The cohort was not super diverse. There were six or seven women out of a cohort of almost 30. In terms of background, there was a wide array – people came from finance, mechanical engineering, chemical engineering, philosophy, and there were a few people who had dropped out of computer science degrees. We all had some kind of technical background and I think our similar backgrounds helped our cohort bond more closely.

How did the Hack Reactor team prepare you for the job hunt?

They gave me a ton of career advice. I got zero career advice at college; Hack Reactor was the exact opposite! We had a resume workshop where we looked at resume structure, bad examples, good examples, and reasons why resume strategies work. The best advice was that every sentence should answer the following questions: What did you do? Why is it important? What skills did you demonstrate? Why should they hire you? It really stuck with me.

Hack Reactor instructors also conducted mock interviews which we practiced with our cohort mates. They provided a list of coding challenges and we went through one per day to prepare for coding challenges in job interviews.

There was a lot of psychological support, too. Hack Reactor did a great job of emphasizing that continuing to apply to jobs was important because my chances increase with every position I apply for. Their encouragement to not worry about rejection pushed me to keep applying and know that I would eventually get a job. When you’re rejected multiple times most people start to feel discouraged, or feel like imposters. Hack Reactor made sure I did not fall prey to that negative spiral and that I felt like I was good enough.

The outcomes team tracked every job students applied to and would encourage students to apply for more. They set a target goal of how many jobs to apply for based on statistics of previous cohorts and calculated the chance that one would get a position based on how many jobs were applied to. They also helped with salary negotiation! They know exactly what the job market looks like. They even showed us what salaries previous students were offered, what we should expect to be offered, and how to avoid taking a low-ball offer.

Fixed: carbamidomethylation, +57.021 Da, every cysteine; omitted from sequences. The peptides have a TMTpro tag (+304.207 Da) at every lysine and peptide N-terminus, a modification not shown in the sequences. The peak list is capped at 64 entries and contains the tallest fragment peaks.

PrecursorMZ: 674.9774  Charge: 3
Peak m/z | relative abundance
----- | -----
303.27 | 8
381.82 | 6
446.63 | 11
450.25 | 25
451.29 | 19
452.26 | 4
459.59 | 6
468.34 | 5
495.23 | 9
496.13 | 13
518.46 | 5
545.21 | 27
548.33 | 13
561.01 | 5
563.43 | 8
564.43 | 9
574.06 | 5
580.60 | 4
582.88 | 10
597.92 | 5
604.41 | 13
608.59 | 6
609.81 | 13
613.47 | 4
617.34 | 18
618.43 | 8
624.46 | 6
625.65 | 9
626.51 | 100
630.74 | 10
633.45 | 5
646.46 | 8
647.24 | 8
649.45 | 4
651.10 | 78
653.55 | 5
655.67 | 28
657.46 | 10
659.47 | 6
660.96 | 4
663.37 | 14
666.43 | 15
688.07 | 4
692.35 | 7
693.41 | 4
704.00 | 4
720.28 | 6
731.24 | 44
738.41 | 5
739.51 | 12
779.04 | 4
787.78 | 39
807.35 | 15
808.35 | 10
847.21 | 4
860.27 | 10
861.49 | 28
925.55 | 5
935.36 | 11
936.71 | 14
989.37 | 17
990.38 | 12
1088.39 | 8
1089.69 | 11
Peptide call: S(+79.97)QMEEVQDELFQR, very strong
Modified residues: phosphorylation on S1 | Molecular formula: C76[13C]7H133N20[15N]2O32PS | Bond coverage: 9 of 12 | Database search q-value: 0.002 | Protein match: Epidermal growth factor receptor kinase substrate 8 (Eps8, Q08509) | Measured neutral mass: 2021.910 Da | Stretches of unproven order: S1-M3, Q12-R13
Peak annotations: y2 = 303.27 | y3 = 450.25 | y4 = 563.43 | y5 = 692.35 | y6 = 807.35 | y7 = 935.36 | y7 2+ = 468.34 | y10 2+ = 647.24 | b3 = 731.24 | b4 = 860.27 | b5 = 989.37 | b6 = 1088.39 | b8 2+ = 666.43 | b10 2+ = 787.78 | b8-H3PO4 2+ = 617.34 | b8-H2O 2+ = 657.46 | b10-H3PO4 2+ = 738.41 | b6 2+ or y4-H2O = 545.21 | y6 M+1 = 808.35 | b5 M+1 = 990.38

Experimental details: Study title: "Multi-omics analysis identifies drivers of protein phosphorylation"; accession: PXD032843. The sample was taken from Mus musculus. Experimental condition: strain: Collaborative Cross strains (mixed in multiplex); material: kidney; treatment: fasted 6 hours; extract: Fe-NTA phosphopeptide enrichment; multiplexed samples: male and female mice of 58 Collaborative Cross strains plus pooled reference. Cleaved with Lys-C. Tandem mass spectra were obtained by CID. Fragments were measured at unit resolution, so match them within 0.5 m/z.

How did you land your first Software Engineering job after Hack Reactor?

I applied to as many jobs as I possibly could. A small company called Gliffy gave me my first offer. Once I had the offer from Gliffy, I got two other offers at the same time – all for the exact same salary. Hack Reactor helped me negotiate my starting pay and a signing bonus – which none of the three had originally offered.

I was hired as a full-stack software engineer at Gliffy. The company develops a diagramming software web app, and it fit my skill set well. It's run on JavaScript and is served using a Java back end. The first thing I did there was build the back end of a commenting system. I later built a full stack sharing functionality, and lastly built an alpha – launched a spinoff product. My manager was absolutely fantastic and gave me the opportunity to build a lot of systems. I worked with some excellent engineers, and learned a lot.

Did you feel like Hack Reactor prepared you well for that role?

Hack Reactor gave me the confidence that I could figure it out, no matter how difficult the problem was. Technically, there were a lot of things that I still didn't know after graduating from bootcamp. Hack Reactor acknowledges that at the end of the three-month coding bootcamp I am not going to know everything but that I'll know enough to find a job. Had I known back then how much I didn't know, I would have felt unqualified, and may not have even applied. But having the confidence that I could figure it out helped me get to that job and once I was there, I learned so much.